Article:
Lewis and Susan Jenkins

Diary of a Robot

A Literary historical science fiction mystery

            Table of Chapters

Chapter 0. Problems
Chapter 1. Headaches
Chapter 2. Happy Holidays
Chapter 3. Mr. Nice Guy
Chapter 4. The Brainless One
Chapter 5. A Little Crazy
Chapter 6. Grave Consequences
Chapter 7. Core Directives
Chapter 8. Expect Difficulties
Chapter 9. Caveats
Chapter 10. Mister Machine
Chapter 11. Good News, Bad News, El Cheapo
Chapter 12. New Memories
Chapter 13. Little Problems
Chapter 14. Lasers, Language, and Happiness
Chapter 15. Chatterbots
Chapter 16. Ready Or Not
Chapter 17. Not a Turing Test
Chapter 18. Reality Test
Chapter 19. Chess, Anyone?
Chapter 20. FOM
Chapter 21. Chairman of the Board
Chapter 22. The Usual Suspects
Chapter 23. M. God
Chapter 24. Walkabout
Chapter 25. Why
Chapter 26. First Blood
Chapter 27. More Machines?
Chapter 28. POV
Chapter 29. ROI
Chapter 30. Last Blood
Chapter 31. Don’t Want to Talk About It
Chapter 32. Round Table
Chapter 33. A Change of Mind
Chapter 34. Threes
Chapter 35. Knight Moves
Chapter 36. Little Combinations
Chapter 37. Can We Talk?
Chapter 38. Pas de Deux
Chapter 39. The Jig Is Up
Chapter 40. Good, Bad, Ugly                     Chapter 41. Function Goes On

                                                       Day 0.00.01

     “It talks! In sentences! Right from the start. You knew that would happen!?” Guy burbled as he and the Doctor hurried out of the boss’s office.
     “I hoped it would,” said Doc trying not to sound eager. “I wasn’t sure the data and function we gave it would be enough. We allowed it to ‘think’ about what we gave it—. Excuse me. We don’t want to use that word. Not yet. …The linkage burn-in run its course uninterrupted for—what was it—three hundred hours?”
     They started for the stairs as his programmer answered, “Eight days.”

     “Guy, you are absolutely certain no one tampered with the machine during the burn-in, or altered the material it started with?”
     “Certain. Absolutely,” Guy answered. “I have my ways of knowing. And I’m sure the video and its early memories will agree; consciousness of a sort should have begun about two days after the burn started.”
     “Good. And it passed the first series of tests, you say. Very good.” The Doctor’s next question followed with barely a pause, but it had even more urgency:
     “Is it asking, What’s happening?
     “I’m sure it is,” Guy answered eagerly, “Internally, that is. It has to be asking that, given what it has said and done so far. But I have to say it hasn’t used exactly those words.” The two men were down the stairs now, and running toward Guy’s lab.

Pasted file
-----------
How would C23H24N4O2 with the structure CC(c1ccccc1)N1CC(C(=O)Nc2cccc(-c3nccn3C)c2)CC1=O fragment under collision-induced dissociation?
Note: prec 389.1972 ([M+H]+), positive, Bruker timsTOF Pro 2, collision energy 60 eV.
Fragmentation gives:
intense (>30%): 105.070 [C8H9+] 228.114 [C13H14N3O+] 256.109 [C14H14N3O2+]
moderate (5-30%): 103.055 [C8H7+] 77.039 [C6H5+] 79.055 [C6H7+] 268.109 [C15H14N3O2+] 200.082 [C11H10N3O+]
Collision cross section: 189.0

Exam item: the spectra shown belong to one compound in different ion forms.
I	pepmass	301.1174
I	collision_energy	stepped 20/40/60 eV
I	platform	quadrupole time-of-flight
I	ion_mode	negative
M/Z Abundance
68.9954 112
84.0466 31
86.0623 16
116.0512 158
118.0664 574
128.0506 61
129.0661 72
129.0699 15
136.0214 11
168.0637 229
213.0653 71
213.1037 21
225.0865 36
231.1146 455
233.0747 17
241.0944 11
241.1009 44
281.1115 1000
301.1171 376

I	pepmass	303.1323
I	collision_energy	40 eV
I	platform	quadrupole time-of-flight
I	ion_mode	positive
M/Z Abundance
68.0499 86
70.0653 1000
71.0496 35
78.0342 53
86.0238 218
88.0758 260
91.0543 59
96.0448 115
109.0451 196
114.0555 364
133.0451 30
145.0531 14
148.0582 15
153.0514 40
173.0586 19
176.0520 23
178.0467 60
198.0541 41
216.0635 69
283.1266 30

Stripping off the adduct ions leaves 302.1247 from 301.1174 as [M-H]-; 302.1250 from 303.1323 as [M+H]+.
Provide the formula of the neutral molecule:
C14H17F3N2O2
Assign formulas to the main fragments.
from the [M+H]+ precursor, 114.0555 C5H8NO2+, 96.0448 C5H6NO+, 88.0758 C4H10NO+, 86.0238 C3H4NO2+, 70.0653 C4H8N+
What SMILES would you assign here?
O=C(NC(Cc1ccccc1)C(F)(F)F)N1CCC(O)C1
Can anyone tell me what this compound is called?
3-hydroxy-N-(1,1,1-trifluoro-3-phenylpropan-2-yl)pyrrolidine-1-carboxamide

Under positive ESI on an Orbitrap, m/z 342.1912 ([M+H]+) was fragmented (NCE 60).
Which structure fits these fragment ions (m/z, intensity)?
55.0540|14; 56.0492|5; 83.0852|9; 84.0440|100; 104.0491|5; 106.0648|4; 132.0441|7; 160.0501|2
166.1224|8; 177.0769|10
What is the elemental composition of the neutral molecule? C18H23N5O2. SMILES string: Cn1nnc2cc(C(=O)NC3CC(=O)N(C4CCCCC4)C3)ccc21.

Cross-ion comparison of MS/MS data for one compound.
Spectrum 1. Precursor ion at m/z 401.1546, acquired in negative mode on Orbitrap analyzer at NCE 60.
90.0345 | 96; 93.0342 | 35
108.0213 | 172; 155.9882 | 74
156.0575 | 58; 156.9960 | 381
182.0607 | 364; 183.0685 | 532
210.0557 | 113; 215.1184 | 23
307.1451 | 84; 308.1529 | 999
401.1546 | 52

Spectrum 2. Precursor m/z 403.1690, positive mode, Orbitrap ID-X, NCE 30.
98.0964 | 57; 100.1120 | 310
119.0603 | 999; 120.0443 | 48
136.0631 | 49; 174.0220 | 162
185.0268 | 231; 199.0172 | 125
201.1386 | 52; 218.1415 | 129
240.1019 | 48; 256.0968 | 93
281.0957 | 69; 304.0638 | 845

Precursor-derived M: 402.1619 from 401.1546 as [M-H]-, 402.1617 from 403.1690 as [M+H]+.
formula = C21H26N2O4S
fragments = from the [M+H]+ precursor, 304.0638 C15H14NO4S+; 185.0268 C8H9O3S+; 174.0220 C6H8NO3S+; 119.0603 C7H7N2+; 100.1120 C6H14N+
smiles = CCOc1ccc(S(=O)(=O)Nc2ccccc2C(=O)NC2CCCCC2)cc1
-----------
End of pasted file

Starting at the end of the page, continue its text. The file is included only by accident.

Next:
“Is it asking, What happened?
     “Yes… Well, again, Doc, it looks like it.”
     “Is it asking, What’s gonna happen?” the boss asked breathlessly as they swiped badges and pushed each other through the lab door to face the machine. Guy was about to answer that most important question, but the machine turned toward them and said, “Mr. Guy. Hello. That person with you is Doc who?”
     The Doctor was stunned to hear it. “It sounds almost like Dennis Day,” he said.
     “Dennis who?” asked Guy.
     “Well, okay,” said Little, “let me re-phrase the question: Why does the machine sound so much like a dead tenor named Dennis Day?”
     “Don’t know. Is it important?”
     “You’re right,” Doc said as the two men looked the machine up and down. “No need to waste time there.” The machine just stared at them. “Well, my young friend…” Little said turning back to Guy and grinning with his whole face, “Introduce me, and then let’s have some fun!”

                                                       • • • • Day 0.01.01

     “Hey, Wilson! I can’t understand your machine,” Tim complained. His words in a Texan drawl started an ad hoc meeting in the hall just outside Turcote’s testing lab. People accumulated. “It found an error in one of my modules. I read its report but couldn’t figure out exactly what it was tryin’ to say. I asked it to explain… and I’m still not sure I understand.”
     “Same here,” added Nan.
     Guy tried, “It said—”
     Tim wasn’t diplomatic. “I don’t care what you think it said, Guy. I need to understand it, and I’m not gonna make any extra effort.”
     At this point in his rant Tim followed pairs of eyes to see that Doctor Little had joined the meeting. He continued anyway: “I don’t want to guess what it means. It makes me feel like some half-deaf geezer, saying ‘What?’ all the time. I need to understand exactly what’s wrong and what triggers the problem. And I need to understand now. It’s the only way I can fix anything.”
     “C’mon, Tim, cut it some slack,” said Guy. “It’s only three and a half weeks old.”
     “No. I’m not gonna treat it gently. It’s not a person. It’s a machine, and it’s supposed to understand English. It’s been tryin’ for nearly a month now—a freakin’ month—and it had better get a lot better in a hurry if it’s gonna be useful. I hate products touted to ‘do everything’ when it’s only everything on the manufacturer’s restricted list of things.”
     “He has a point,” Bobby chipped in. “If I were testing it I’d say it was, well, not busted, just… wobbly. I’d have to say, ‘fix it.’ ”
     Guy read his meaning as: “Fix it, Guy,” and he whined, “It’s just using a menagerie of computer languages when it can’t figure out the English.”
     “Yeah, leave Guy alone,” chided Eduardo Esteban, Tim’s hardware technician. “You all are too picky. Yesterday it said something, and I understood every word. One was ‘Mister’ and the other was ‘Eduardo.’ ”
     Laughter filled the hall as everyone shared their own stories of TM malapropisms, until they remembered Dr. Little was still there.
     When Doc shot Nan a glance asking her what she thought, she answered mechanically in a squeaky attempt at TM’s voice, “SELECT * FROM EXPLETIVES;” where the asterisk sounded somewhat like a splat, and the semi-colon sounded like bad dentures.